Like Story, Rizzo is a two is a 2-month rental player. The trade with the Cubs went down for two really nice prospects, Alexander Vizcaino and Kevin Alcantara. Make no mistake, Vizcaino is an excellent pitching prospect and Alcantara has a lot of potential. If Colorado passed on an offer similar to that for Story, they aren’t getting anywhere near that with the “competitive balance” pick they’re so eagerly anticipating.

Rockies G.M. Schmidt also said to the media on Friday, “At the end of the day, nothing came to fruition. We made a deal with Mychal Givens a couple of days ago and that ended up being the only deal. It wasn’t for a lack of effort. Talks were close but at the end of the day, it is what it is.”

Keep in mind, we’re talking about a Rockies team that is 14 games out of the Wild Card and who also plays in the same division as the Giants, the Padres and the Dodgers. “It is what it is?” Seems like a lame comment from an irrelevant franchise to be honest. Colorado will now receive one competitive balance pick for losing Story to free agency this coming offseason.

Schmidt also dealt a significant blow to Trevor Story’s market by keeping him. There will be teams that might have been interested in Story this offseason but now, they stand to lose a draft pick if they sign him.

Borrowing a line from Schmidt, “…at the end of the day, it is what it is.” The Yankees can sign a shortstop this offseason if they want to. They can also stick with Gleyber and allow him to mature, or trade him. It’s not like the Yankees don’t have excellent options.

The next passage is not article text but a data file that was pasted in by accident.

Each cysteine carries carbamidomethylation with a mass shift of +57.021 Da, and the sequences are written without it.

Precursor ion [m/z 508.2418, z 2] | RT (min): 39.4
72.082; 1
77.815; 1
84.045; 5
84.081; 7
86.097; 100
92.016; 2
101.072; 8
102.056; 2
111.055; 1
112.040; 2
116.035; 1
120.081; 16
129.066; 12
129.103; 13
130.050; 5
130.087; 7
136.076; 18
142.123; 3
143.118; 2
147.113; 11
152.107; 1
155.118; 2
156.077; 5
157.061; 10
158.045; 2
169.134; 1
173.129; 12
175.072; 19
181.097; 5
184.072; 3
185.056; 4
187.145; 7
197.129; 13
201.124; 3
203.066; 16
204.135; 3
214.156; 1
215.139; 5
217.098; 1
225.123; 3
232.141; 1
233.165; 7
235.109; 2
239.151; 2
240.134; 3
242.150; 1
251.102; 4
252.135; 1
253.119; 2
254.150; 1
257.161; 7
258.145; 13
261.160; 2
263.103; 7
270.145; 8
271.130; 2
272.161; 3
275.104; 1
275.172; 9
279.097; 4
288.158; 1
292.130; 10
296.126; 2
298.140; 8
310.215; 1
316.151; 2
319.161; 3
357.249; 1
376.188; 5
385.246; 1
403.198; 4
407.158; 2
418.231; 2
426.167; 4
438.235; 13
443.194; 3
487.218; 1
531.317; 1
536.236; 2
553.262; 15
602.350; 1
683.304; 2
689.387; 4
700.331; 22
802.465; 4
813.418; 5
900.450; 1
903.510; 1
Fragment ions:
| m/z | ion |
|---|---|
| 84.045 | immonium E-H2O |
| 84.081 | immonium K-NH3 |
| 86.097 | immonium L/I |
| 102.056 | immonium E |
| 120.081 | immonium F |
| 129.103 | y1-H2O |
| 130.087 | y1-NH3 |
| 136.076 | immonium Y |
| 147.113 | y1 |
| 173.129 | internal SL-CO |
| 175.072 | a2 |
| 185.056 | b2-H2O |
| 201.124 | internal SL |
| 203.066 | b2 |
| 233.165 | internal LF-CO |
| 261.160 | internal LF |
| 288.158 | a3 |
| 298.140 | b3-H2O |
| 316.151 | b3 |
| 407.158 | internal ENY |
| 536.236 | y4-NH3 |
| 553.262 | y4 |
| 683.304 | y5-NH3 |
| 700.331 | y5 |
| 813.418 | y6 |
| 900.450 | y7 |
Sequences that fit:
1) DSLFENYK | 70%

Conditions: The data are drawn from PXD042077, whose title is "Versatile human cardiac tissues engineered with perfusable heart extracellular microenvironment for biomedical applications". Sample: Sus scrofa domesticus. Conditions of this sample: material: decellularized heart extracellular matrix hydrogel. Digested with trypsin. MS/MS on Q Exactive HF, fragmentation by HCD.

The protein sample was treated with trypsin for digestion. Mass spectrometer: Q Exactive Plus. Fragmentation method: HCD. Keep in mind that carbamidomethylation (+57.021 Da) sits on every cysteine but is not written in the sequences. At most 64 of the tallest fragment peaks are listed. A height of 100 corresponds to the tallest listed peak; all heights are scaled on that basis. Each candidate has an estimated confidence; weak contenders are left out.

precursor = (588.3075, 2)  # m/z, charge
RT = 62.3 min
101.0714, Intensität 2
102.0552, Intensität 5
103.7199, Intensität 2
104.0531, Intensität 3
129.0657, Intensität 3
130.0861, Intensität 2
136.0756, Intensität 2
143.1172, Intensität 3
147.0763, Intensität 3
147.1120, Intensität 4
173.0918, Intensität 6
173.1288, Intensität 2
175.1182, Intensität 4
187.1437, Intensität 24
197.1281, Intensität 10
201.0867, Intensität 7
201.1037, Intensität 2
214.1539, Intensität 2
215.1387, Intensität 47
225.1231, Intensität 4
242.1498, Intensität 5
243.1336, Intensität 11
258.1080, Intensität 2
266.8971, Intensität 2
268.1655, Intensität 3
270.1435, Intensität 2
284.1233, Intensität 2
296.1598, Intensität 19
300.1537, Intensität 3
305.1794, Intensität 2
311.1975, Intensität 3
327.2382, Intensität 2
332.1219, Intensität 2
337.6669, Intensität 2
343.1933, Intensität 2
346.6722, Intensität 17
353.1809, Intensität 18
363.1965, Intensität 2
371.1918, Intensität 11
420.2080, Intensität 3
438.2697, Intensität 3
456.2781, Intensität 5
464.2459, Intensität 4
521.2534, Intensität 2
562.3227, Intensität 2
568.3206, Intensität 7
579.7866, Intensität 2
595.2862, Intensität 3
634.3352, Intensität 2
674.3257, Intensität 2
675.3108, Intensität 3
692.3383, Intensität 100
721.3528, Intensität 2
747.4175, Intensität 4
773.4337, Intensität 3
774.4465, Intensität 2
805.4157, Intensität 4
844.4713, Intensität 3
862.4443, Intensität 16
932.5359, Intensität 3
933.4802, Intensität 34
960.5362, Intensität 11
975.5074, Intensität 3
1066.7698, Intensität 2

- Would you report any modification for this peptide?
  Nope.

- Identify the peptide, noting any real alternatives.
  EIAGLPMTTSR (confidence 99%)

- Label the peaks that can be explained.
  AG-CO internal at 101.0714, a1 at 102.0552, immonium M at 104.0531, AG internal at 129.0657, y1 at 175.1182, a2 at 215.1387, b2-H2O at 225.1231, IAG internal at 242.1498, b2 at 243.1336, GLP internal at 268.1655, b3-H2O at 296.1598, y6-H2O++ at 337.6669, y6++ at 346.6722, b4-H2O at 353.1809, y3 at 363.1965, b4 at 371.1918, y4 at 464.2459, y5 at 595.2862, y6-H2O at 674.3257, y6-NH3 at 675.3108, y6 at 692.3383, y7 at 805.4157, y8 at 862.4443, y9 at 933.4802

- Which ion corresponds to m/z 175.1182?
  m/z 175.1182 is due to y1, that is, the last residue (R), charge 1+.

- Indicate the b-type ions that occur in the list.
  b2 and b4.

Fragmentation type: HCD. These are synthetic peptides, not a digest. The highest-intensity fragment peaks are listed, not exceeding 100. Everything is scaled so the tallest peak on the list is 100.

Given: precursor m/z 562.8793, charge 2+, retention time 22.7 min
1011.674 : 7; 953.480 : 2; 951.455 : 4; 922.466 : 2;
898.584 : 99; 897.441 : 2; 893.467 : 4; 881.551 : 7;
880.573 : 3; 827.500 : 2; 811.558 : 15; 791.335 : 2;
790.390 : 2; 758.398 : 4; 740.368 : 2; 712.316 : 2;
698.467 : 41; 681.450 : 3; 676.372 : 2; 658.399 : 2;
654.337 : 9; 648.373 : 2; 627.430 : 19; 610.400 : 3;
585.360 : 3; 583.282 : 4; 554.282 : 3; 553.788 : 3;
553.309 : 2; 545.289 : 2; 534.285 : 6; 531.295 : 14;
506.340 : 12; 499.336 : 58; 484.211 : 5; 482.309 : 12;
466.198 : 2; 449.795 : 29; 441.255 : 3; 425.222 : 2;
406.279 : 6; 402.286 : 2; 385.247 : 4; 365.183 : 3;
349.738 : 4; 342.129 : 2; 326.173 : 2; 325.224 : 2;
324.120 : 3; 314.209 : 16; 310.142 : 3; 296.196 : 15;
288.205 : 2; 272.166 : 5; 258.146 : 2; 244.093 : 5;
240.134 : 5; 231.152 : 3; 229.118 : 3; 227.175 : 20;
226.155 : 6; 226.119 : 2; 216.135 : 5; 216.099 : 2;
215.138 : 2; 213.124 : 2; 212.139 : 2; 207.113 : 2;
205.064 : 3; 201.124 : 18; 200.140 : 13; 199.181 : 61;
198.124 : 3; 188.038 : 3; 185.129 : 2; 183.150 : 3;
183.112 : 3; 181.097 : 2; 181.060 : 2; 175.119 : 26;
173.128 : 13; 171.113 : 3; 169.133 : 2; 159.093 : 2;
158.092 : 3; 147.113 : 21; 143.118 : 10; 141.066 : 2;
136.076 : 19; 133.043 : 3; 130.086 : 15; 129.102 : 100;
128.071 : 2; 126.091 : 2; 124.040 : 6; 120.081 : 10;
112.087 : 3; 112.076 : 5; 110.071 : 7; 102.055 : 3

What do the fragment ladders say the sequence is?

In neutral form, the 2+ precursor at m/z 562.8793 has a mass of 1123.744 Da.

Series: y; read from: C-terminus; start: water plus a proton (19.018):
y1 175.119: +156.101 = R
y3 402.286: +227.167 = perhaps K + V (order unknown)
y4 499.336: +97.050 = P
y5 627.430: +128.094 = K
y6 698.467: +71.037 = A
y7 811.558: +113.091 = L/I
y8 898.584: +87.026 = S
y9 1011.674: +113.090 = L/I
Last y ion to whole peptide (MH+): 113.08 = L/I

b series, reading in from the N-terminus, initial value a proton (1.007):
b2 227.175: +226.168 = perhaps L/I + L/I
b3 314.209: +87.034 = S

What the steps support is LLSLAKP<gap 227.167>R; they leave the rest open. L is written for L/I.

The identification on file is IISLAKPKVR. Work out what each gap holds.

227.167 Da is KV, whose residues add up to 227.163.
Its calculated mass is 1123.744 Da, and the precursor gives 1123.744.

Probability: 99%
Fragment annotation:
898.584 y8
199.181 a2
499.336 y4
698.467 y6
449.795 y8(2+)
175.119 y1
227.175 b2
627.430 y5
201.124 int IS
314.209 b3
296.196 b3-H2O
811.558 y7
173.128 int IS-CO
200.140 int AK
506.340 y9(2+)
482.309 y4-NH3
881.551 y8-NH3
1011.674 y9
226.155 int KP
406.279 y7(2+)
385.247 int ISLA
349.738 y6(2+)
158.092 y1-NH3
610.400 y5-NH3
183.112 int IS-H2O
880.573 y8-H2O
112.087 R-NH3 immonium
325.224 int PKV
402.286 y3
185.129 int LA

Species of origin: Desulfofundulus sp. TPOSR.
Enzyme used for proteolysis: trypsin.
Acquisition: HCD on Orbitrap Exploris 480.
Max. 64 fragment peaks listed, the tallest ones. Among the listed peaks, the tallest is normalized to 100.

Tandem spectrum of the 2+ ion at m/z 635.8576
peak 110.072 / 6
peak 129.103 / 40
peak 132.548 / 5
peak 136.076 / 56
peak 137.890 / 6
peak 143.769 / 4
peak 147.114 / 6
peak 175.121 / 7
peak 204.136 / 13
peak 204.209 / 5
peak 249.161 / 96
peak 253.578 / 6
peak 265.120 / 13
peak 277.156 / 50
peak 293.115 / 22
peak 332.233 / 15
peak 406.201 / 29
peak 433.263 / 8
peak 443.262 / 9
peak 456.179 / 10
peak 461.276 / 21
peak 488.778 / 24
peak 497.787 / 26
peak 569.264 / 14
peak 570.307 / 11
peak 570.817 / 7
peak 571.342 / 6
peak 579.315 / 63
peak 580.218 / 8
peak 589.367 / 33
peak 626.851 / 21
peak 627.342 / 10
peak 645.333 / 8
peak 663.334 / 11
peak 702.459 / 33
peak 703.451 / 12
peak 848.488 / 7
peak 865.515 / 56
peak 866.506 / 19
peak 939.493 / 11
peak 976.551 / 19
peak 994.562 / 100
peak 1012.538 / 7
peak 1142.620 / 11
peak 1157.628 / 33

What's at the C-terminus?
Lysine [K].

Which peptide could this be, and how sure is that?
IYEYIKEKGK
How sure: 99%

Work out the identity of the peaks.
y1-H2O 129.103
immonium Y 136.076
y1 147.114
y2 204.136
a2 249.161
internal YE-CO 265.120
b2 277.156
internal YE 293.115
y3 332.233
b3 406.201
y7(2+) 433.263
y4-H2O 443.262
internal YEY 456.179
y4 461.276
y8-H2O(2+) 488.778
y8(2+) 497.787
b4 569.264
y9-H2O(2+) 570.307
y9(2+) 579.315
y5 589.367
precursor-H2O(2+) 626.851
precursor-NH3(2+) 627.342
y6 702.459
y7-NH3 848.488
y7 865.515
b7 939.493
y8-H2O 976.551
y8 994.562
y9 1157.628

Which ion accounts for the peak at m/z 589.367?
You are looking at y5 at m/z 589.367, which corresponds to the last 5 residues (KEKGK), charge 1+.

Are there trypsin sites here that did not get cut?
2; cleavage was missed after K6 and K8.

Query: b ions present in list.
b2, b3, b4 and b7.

I’m in favor of re-signing Rizzo this offseason and I think the Yankees should trade Torres for pitching help – assuming they sign a really good shortstop like Corey Seager who would be a terrific fit for the Yankees. In fact, if New York retains Rizzo and adds Seager, that’s a game changer because it further balances the Yankees lineup.

Plus, the pitcher Torres might bring would solidify the staff.


Here’s another quick note-

Many of us here at SSTN wanted the Yankees to trade with the Royals for Andrew Benintendi (who, like Gallo, has a year of team control beyond this season). Oddly, Benintendi wasn’t even on the market and once again we’re talking here about a noncompetitive team, the Kansas City Royals.

The Royals are 13 ½ games out of the Wild-Card and though they have a top ten farm system, one has to wonder why not sell off a few pieces to strengthen the organization? Look no further than the Royal’s GM, Dayton Moore in order to understand what Kansas City was doing. He simply didn’t want to trade people. Pretty simple, really.

Pretty dumb as well.

Moore clearly laid an egg at the deadline but I’m not surprised that Brian Cashman didn’t try to trade for Benintendi on account of not having the financial wiggle room to pay Benintendi’s remaining $5 million that he’s owed. No doubt, Hal Steinbrenner had really made it clear internally that he strongly preferred Cashman to not exceed the threshold.